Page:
Controversial TV series, DIG, canceled
Dig, a recent TV series set in Jerusalem, has been cancelled by USA Network after just one season, due to “modest ratings/response,” according to Seriable.com.
While the show did not focus on the current situation in Israel-Palestine, it angered many Palestinians and pro-Palestine activists.
— STAND WITH PALESTINE (@Pray4Pal) March 7, 2015
One issue with the show was it was set and shot in occupied East Jerusalem. This raised eyebrows among activists, including those at the US Campaign to End the Israeli Occupation, who wrote that USA Network is helping with “whitewashing Israel’s military occupation and illegal colonization of East Jerusalem.”
Producers, however, stressed the significance of the setting to the storyline, which follows an FBI agent stationed in Jerusalem who realizes an ancient international conspiracy.
“The character of Jerusalem is paramount to the storytelling; it has so much history, so many layers,” DIG director S.J. Clarkson said.
Due to growing tensions between Israel and Gaza, production was eventually moved from Jerusalem to Albuquerque in July 2014.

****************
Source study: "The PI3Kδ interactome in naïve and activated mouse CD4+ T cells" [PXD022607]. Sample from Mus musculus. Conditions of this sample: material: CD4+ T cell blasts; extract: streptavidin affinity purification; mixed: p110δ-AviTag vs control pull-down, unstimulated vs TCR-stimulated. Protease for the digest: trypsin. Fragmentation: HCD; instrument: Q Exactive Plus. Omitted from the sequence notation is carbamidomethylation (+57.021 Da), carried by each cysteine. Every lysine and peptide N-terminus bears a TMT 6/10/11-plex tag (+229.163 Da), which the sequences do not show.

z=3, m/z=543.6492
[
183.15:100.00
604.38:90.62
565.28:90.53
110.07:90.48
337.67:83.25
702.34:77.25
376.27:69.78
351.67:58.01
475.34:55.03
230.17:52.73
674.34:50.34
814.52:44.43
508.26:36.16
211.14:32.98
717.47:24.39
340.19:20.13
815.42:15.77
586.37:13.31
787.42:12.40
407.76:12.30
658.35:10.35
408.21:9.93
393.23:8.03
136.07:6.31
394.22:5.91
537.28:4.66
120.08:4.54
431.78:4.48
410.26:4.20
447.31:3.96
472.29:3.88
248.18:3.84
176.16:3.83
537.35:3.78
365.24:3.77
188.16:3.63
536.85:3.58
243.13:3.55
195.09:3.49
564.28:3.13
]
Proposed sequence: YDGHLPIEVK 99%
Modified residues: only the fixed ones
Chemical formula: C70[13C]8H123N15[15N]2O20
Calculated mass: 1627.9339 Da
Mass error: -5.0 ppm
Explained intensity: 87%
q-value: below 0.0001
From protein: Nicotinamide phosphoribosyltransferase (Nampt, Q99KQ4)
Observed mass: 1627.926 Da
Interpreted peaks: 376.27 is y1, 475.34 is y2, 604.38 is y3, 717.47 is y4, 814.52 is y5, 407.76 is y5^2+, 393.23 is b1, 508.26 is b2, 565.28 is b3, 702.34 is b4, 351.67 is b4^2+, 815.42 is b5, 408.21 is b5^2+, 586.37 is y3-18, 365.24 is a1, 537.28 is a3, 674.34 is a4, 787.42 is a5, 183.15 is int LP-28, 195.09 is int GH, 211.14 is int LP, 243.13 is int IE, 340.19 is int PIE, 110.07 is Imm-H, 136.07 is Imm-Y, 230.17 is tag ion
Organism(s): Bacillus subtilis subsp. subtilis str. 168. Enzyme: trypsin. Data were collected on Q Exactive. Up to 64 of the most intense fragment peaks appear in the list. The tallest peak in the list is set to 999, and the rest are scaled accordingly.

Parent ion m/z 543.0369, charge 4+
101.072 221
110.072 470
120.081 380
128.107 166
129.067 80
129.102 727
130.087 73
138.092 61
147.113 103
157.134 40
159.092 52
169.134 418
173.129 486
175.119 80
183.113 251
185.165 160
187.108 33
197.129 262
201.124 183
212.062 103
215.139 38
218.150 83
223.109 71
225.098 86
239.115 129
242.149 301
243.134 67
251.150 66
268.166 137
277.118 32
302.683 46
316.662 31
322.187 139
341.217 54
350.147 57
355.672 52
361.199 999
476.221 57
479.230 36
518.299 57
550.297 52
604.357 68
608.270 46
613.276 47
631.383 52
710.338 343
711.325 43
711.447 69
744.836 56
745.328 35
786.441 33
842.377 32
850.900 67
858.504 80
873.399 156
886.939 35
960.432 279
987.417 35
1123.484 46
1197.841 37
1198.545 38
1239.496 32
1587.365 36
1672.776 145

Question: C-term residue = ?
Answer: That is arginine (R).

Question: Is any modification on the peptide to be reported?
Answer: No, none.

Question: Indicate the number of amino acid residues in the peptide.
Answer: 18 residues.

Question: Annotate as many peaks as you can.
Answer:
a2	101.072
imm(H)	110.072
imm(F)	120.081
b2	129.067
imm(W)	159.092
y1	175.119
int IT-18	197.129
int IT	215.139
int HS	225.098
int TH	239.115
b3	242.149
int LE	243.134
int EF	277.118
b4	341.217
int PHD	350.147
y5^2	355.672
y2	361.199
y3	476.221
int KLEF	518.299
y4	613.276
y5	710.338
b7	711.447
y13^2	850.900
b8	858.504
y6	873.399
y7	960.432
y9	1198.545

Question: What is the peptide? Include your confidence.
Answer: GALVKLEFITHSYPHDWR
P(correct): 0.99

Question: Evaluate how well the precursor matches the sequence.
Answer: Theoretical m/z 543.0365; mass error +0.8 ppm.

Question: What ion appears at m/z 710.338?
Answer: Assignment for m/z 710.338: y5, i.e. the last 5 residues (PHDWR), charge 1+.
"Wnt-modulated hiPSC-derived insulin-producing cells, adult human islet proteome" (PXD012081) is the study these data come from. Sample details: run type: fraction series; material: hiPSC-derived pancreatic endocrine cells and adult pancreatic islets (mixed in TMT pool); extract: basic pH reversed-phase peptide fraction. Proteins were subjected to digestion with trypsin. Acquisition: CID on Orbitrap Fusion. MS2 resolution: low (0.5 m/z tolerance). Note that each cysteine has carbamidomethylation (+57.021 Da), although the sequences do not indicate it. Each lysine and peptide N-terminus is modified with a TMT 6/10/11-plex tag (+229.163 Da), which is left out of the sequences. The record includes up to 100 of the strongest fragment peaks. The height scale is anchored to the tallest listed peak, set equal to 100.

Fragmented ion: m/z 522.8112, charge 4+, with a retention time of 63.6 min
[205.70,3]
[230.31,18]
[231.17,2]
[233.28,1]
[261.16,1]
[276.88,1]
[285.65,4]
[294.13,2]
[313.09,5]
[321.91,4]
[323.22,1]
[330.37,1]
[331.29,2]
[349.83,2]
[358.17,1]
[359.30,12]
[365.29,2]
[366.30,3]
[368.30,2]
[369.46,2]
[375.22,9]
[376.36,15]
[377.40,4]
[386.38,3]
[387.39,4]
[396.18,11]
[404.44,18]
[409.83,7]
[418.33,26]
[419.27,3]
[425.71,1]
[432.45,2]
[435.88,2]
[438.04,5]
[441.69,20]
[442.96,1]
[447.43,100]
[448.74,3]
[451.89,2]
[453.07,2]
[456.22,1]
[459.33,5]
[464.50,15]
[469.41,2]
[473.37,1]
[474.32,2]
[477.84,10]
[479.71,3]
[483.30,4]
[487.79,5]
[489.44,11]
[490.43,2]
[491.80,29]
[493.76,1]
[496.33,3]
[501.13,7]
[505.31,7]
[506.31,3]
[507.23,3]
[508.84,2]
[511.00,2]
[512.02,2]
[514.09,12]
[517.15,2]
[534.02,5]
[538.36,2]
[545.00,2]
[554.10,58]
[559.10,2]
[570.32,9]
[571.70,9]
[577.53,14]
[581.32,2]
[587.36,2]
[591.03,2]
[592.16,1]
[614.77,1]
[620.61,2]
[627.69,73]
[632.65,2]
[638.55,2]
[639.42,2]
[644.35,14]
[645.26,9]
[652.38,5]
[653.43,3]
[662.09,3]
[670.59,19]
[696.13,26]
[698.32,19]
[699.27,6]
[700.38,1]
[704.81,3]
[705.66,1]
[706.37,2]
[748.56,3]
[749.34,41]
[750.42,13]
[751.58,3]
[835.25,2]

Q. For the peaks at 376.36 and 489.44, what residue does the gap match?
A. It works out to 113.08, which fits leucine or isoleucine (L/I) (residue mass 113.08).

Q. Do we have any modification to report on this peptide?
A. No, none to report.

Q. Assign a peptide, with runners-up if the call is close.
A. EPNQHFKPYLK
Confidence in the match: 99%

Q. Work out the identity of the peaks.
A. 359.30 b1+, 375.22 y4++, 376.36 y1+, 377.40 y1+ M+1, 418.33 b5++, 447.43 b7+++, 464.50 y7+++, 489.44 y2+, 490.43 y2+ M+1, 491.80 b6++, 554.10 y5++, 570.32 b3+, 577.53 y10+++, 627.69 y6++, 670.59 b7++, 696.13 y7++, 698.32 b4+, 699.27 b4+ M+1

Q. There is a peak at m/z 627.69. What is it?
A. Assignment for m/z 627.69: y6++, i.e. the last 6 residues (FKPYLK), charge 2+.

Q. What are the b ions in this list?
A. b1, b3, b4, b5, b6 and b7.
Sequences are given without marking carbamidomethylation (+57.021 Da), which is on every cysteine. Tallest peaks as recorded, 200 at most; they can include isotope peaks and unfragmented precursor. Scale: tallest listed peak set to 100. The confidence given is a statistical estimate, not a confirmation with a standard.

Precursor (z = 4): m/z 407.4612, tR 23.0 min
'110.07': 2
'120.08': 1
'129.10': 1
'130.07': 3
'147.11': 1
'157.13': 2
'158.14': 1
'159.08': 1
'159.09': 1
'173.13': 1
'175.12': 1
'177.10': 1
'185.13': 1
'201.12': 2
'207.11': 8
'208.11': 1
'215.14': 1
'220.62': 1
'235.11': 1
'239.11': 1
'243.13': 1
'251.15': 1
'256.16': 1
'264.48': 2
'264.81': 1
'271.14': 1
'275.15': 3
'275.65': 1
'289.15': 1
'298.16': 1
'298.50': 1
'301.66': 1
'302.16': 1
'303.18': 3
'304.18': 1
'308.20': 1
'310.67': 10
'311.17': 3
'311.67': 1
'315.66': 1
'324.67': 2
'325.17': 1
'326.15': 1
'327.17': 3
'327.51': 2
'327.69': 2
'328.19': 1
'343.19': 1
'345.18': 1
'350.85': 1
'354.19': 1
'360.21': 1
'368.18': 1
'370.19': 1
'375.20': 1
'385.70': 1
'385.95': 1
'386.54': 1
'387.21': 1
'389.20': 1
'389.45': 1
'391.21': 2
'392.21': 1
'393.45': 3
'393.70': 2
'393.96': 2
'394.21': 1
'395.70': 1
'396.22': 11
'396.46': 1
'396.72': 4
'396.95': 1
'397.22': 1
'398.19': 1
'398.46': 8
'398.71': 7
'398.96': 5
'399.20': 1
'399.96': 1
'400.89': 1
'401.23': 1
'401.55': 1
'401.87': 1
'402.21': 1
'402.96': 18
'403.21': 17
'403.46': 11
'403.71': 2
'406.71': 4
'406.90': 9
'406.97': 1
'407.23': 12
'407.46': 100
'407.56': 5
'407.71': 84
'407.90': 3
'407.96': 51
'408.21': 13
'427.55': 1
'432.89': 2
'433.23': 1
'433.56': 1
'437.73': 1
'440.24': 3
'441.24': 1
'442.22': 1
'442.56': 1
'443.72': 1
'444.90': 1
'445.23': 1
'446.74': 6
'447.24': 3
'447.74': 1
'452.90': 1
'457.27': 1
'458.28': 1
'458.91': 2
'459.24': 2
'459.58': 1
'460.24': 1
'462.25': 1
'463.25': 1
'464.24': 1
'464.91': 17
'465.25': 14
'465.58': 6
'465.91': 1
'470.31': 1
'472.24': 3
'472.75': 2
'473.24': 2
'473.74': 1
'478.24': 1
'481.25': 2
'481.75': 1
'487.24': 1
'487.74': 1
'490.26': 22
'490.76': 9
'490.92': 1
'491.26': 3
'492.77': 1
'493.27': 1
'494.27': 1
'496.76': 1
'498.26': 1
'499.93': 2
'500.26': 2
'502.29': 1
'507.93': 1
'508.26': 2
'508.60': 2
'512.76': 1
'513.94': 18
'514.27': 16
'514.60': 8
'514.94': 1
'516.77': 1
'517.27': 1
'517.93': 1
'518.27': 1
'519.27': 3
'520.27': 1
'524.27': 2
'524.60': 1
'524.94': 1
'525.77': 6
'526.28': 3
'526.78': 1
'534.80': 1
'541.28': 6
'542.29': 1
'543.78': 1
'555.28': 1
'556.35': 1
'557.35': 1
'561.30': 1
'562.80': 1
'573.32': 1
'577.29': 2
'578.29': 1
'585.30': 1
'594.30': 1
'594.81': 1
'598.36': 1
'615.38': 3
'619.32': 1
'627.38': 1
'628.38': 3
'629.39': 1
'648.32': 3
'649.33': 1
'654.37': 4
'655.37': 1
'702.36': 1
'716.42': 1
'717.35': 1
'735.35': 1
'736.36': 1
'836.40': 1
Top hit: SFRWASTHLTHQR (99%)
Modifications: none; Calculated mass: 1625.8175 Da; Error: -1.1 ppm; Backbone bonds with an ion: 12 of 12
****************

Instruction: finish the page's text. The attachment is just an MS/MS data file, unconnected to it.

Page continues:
Another point of controversy was the revelation that Dig received funding from the Israeli government – $6.2 million in two payments: $3.2 million for the first season and a promised $2.3 million should Dig have filmed a second season. The money was to come from several ministries of the Israeli government, including the Ministry of Finance, the Ministry of Economy, and the Ministry of Tourism. When this was disclosed, 20 Palestinian civil society groups called for the show to be cancelled.
Some have argued that the show is a propaganda tool for the Israeli government, while others say it is nothing like that.
Palestinian author, journalist, and activist, Ali Abunimah took to Twitter to call out Reza Aslan, a Muslim American who has served as a “cultural consultant” for the show. Abunimah said Aslan “publicly advertised his role in Israeli-financed propaganda show Dig at the time of the Gaza massacre.”
Aslan attempted to defend himself, replying, “I helped craft the story of the show & trust me it’s opposite of propaganda.”
Whatever this show’s intended purpose, it matters little now, as Dig has been buried in the hole it dug for itself.